Skip Navigation Links
Centers for Disease Control and Prevention
CDC Home Search Health Topics A-Z

National Center for Chronic Disease Prevention and Health Promotion
Home | About Us | Contact Us

Contact Information:

National Center for Chronic Disease Prevention and Health Promotion

Division of Adult and Community Health
Health Care and Aging Studies Branch

Arthritis Program
Mailstop K-51
4770 Buford Highway NE
Atlanta, GA 30341-3724
Phone: 770.488.5464
Fax: 770.488.5964
Email Us


Arthritis Program Health Disparities Activities

Addressing health disparities is a central focus of the strategic plans for both the U.S. Department of Health and Human Services (HHS) and the Centers for Disease Control and Prevention (CDC), as well as Healthy People 2010 and the National Arthritis Action Plan: A Public Health Strategy. In keeping with this aim the CDC Arthritis Program analyzes survey data to determine racial/ethnic and gender differences associated with arthritis prevalence, incidence, risk factors, and limitations. The Arthritis Program is engaged in extensive audience research, which involves systematic research and message-testing among diverse subgroups (racial/ethnic, socioeconomic, geographic, gender, age, disability status, risk status) of adults with arthritis to determine optimal messaging when promoting physical activity and self-management education.

Epidemiology/Research Activities

Arthritis Conditions Health Effects Survey (ACHES)

The Arthritis Conditions Health Effects Survey (ACHES) was developed and funded by theCDC Arthritis Program. ACHES is an arthritis-specific nationally representative, random-digit-dialed telephone survey that collected information from 2,238 persons with arthritis or chronic joint symptoms ages 45 years or older between June 2005 and March 2006. The survey design included oversampling of Hispanics and Non-Hispanic blacks to allow more precise estimates to be generated for these two vulnerable population groups. Data were gathered for symptoms, limitations, levels of physical functioning, effects of arthritis on work, knowledge and attitudes about arthritis, self-management of arthritis, physical activity, anxiety and depression, and demographics. ACHES analyses are ongoing and have already identified substantial unmet need in current arthritis treatment which would be decreased by wider availability and uptake of evidence-based arthritis self-management education and physical activity programs.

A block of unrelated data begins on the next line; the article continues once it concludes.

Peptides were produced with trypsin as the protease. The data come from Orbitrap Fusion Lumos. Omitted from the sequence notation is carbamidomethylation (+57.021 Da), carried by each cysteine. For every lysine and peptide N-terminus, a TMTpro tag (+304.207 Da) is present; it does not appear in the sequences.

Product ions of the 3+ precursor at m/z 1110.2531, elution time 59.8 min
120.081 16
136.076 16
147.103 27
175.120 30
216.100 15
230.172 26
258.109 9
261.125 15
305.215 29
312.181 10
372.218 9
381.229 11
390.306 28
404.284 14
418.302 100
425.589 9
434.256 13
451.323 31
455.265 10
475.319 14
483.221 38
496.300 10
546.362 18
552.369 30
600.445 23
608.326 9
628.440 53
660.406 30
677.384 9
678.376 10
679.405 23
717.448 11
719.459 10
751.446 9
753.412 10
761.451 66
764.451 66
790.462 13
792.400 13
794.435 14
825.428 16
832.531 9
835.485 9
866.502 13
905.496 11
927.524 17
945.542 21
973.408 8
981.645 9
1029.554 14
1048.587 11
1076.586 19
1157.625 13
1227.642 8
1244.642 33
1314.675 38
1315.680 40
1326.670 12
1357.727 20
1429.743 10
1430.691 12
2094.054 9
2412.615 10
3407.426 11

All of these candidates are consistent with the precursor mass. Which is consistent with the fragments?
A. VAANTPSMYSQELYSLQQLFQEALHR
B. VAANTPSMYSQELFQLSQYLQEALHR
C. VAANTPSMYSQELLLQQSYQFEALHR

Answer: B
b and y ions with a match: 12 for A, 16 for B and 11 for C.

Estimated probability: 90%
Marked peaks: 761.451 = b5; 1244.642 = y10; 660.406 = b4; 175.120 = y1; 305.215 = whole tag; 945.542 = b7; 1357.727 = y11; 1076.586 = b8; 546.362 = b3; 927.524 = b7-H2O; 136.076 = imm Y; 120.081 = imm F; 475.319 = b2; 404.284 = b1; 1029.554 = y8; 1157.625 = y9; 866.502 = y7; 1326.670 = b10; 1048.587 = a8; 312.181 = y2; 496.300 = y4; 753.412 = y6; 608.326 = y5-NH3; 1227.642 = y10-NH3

Racial/Ethnic differences for the prevalence and impact of doctor-diagnosed arthritis

Arthritis is a large and growing problem for U.S. adults of all racial/ethnic groups, but the disabling effects of arthritis (e.g., arthritis-attributable activity limitations, work limitations, and severe pain) are disproportionately prevalent in racial/ethnic minorities. CDC is currently analyzing multiple years of data to get the first ever prevalence estimates for Native Americans, Hispanic subgroups and Asian American. Results should be available in 2009...more

State-specific prevalence data

State-level data broken down by race/ethnicity and gender is provided to state health departments and partners.

The Johnston County Osteoarthritis Project: Arthritis & Disability

The Johnston County Osteoarthritis Project (JCOP) is a unique, community-based, longitudinal study of approximately 3,200 white and black residents aged 45 years or older from a transitioning rural-to-urban area of North Carolina. The study is designed to determine the risk factors associated with the prevalence, incidence, and progression of hip and knee osteoarthritis (OA)—the two most common and disabling types of arthritis. JCOP data was used in a recent CDC study reporting that a person’s lifetime risk for developing symptomatic knee osteoarthritis (OA) is nearly one in two, or 46%. The study authors also found that nearly 2 of 3 obese adults will develop painful knee osteoarthritis during their lifetime. Results from JCOP have and will continue to be instrumental in quantifying racial/ethnic disparities related to hip and knee OA.

Lupus Registries

This project develops two population-based registries to better define and monitor the incidence and prevalence of systemic lupus erythematosus and better characterize individuals with this rheumatic condition. Lupus Registries are working to document the incidence and prevalence of lupus among whites and blacks. Documentation efforts will be expanding to Hispanic, Asian American, American Indian and Alaskan Natives populations. Read more.

Use of Complementary Therapies Among Hispanic and Non-Hispanic White Adults with Arthritis

The use of complementary and alternative therapies (CAM) use is reported to be high among people with arthritis, but little information has been available on the use of CAM by Hispanic ethnicity. CDC funded a study to assess the use of CAM among predominantly urban Hispanic and non-Hispanic adults with doctor-diagnosed rheumatoid arthritis (RA), osteoarthritis (OA), or fibromyalgia. There were 612 adults with arthritis, who saw physicians in primary care clinics associated with the University of New Mexico and were interviewed to determine their use of CAM; of those interviewed, 45% were Hispanic and 71% were female. Read more

Total Knee Replacements (TKR) and Race